A Booster Generator is a D.C. generator whose function is to inject or add certain voltage into a circuit so as to compensate the IR drop in the feeders etc.
A Booster Generatorr is essentially a series d.c. generator of large current capacity and is connected in series with the feeder whose voltage drop is to be compensated as shown in Fig.13.65. It is driven at constant speed by a shunt motor working from the bus-bars. As the booster is a series generator, therefore, voltage generated by it is directly proportional to the field cunent which is here the feeder current. When the feeder current increases, the voltage drop in the feeder also increases. But increased feeder current results in greater field excitation of Booster Generator which injects higher voltage into the feeder to compensate the voltage drop. For exact compensation of voltage drop, the Booster Generator must be marked on the straight or linear portion of its voltage-current characteristics.
It might be suggested to compensate the voltage drop in the feeder by over compounding the generators instead of using a booster. Such a method is not practicable for feeders of different lengths because it will disturb the voltage of other feeders. The advantage of using a Booster Generator is that each feeder can be regulated independently a great advantage if the feeders are of different lengths.
Comparison of Three Wire and Two Wire DC Distribution:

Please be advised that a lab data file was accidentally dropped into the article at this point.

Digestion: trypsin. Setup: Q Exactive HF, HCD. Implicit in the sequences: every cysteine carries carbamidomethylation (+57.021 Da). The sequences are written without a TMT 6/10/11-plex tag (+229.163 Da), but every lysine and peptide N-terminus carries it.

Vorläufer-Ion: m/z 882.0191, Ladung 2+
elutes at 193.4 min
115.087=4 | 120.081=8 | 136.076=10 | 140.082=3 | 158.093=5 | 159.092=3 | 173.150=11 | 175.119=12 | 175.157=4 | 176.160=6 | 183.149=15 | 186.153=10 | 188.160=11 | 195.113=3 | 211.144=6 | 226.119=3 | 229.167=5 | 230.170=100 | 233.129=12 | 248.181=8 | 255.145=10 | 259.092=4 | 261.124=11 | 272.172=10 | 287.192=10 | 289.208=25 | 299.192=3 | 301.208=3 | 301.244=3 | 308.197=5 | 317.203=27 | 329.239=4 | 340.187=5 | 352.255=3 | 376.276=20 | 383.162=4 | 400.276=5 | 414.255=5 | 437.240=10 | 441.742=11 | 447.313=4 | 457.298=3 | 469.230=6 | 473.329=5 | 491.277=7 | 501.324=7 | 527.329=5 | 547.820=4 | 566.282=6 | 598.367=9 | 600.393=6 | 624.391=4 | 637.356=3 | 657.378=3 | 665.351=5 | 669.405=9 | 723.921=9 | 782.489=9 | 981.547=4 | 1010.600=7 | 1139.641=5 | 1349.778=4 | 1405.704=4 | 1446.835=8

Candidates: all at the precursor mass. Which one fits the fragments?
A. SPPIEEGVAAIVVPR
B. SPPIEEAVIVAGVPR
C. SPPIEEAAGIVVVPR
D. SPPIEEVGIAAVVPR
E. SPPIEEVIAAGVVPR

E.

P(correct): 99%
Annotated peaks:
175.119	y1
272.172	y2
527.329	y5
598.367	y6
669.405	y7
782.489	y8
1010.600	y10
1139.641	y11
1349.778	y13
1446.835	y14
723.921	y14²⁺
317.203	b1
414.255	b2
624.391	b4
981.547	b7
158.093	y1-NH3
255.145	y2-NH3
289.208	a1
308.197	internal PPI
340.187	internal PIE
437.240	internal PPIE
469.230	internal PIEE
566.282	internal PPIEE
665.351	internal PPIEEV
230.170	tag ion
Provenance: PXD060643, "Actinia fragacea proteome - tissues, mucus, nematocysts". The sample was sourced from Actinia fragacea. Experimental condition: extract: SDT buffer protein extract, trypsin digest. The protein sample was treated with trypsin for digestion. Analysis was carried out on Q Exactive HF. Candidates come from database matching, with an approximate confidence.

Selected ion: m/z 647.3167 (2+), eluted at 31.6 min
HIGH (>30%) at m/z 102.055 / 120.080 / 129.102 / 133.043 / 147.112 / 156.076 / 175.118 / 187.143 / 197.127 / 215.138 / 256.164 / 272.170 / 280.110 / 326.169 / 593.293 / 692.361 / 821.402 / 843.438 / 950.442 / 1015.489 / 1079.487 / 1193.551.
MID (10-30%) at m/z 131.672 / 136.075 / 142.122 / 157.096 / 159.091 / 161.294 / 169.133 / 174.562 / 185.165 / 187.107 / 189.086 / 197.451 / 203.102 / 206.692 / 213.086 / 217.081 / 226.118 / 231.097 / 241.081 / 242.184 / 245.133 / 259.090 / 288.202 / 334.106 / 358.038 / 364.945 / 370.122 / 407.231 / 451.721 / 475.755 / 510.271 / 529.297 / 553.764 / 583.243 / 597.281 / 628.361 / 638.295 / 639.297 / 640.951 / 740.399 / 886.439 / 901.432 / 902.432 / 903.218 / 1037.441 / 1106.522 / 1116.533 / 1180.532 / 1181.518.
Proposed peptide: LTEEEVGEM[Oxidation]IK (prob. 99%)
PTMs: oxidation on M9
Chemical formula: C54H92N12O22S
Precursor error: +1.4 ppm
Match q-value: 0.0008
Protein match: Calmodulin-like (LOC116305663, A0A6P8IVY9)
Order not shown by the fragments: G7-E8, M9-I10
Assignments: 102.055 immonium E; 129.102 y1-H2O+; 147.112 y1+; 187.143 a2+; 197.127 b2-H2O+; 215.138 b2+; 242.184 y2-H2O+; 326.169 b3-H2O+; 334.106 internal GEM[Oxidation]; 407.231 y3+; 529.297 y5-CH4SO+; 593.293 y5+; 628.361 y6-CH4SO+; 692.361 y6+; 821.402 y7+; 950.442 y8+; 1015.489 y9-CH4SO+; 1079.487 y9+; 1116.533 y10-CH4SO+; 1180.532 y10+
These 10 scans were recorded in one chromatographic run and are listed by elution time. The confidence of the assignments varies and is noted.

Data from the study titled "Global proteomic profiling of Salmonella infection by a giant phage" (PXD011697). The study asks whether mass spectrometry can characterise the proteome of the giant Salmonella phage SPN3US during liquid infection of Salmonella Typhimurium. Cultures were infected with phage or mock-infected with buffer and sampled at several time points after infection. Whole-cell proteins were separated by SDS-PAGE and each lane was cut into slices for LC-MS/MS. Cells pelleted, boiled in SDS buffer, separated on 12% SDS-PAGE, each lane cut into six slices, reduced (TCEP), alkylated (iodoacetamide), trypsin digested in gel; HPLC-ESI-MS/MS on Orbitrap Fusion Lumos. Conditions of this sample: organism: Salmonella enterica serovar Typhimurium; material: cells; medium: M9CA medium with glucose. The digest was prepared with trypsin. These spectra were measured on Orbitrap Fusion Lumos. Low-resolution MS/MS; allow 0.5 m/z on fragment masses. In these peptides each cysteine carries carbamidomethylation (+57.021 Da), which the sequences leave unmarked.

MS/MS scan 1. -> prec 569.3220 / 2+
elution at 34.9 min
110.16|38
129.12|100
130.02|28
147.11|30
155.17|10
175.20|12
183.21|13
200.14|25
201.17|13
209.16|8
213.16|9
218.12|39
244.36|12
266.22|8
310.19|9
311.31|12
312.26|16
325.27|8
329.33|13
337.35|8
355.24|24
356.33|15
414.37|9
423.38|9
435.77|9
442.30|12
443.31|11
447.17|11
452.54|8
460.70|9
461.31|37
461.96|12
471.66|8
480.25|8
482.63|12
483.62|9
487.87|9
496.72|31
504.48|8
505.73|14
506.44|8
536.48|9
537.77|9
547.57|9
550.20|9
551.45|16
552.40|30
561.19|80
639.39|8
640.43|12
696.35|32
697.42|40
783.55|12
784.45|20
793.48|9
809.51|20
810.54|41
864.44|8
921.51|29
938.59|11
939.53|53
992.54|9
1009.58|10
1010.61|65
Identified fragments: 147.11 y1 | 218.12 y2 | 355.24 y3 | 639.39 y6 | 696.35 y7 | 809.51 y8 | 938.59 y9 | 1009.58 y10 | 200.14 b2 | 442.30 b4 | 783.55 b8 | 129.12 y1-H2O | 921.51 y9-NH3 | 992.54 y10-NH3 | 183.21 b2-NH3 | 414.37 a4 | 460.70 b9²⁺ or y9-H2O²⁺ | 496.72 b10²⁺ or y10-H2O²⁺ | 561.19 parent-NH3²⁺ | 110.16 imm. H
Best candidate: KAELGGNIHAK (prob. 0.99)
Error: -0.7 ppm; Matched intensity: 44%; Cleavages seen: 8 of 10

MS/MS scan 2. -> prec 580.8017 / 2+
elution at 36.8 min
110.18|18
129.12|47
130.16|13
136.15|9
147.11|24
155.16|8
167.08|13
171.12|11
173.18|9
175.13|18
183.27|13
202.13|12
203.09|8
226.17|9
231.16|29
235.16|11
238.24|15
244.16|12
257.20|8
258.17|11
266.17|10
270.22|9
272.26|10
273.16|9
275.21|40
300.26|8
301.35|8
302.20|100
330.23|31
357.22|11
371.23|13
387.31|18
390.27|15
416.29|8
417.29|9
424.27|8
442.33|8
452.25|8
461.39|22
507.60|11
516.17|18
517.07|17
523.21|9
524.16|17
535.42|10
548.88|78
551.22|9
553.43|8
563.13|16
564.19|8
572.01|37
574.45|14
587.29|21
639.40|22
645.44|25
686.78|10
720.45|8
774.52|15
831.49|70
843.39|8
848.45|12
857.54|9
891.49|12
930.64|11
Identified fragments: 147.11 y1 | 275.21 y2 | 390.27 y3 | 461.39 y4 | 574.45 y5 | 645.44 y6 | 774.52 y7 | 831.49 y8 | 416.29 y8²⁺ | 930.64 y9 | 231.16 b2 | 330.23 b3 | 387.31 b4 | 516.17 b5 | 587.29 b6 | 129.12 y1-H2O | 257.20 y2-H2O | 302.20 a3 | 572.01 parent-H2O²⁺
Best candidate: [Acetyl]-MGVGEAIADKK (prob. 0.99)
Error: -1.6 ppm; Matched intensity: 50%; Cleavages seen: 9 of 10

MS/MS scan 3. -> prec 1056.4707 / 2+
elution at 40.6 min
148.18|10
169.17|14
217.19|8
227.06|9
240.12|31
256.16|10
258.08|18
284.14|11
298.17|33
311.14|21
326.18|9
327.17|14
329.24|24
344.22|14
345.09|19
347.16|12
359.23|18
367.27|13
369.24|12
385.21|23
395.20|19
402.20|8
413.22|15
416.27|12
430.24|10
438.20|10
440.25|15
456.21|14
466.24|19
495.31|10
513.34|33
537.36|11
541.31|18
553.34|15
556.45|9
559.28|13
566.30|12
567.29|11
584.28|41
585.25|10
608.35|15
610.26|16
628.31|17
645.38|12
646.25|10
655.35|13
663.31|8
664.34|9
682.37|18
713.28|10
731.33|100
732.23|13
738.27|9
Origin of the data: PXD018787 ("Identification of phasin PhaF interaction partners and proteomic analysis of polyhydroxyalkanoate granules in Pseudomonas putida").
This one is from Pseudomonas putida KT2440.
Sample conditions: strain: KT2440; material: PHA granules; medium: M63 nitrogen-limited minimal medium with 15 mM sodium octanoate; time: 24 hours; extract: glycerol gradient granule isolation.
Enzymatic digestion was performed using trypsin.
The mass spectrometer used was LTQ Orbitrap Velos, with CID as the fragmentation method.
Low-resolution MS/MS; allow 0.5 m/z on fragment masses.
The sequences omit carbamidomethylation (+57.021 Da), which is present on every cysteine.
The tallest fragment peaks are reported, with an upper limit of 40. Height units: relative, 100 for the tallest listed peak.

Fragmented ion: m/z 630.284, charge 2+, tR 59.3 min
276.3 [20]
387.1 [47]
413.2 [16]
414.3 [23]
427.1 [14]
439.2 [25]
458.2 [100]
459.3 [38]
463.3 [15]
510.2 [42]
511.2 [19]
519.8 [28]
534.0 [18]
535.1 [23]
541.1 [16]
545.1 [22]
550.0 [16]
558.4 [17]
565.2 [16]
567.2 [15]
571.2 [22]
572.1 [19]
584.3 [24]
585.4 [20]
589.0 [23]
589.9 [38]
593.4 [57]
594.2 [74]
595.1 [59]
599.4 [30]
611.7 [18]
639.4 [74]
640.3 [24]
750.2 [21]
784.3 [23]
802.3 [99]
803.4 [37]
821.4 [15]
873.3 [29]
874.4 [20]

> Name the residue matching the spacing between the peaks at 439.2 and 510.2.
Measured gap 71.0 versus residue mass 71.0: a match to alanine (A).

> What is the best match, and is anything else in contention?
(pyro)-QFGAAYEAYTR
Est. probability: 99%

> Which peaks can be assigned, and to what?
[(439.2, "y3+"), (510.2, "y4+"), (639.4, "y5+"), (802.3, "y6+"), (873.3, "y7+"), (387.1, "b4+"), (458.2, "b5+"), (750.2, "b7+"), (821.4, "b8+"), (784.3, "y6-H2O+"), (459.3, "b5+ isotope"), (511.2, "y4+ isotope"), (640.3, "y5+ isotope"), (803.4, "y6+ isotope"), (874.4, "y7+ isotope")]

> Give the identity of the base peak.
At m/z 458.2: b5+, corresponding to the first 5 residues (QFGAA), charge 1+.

It is worthwhile to make a comparison between Three Wire and Two Wire DC Distribution. It will be shown that there is a great saving of conductor material if we use 3-wire system instead of 2-wire system for d.c. distribution. For comparison, it will be assumed that
- the amount of power P transmitted is the same
- the voltage Vat the consumer’s terminals is the same
- the distance of transmission is the same
- the efficiency of transmission (and hence losses) is the same
- the 3-wire system is balanced e. no current in the neutral wire
- the area of X-section of neutral wire is half the cross-section of outers in 3-wire system
Current through outers in case of 3-wire system is
Since efficiency of transmission is the same, it means losses are the same i.e.
Therefore the area of X-section of outers in 3-wire case will be one-fourth of each conductor in 2-wire case.
If l is the length of the line, then,
Hence a 3-wire system requires only 5/16 th (or 31.25%) as much copper as a 2-wire system. If the neutral has the same X-section as the outer, then,
Ground detectors are the devices that are used to detect/indicate the ground fault for ungrounded d.c. systems. When a ground fault occurs on such a system, immediate steps should be taken to clear it. If this is not done and a second ground fault happens, a short circuit occurs. Lamps are generally used for the detection of ground faults. They are connected for ungrounded 2-wire system as shown in Fig. 13.66.
Each lamp should have a voltage rating equal to the line voltage. The two lamps in series, being subjected to half their rated voltage, will glow dimly. If a ground fault occurs on either wires, the lamp connected to the grounded wire will not glow while the other lamp will glow brightly.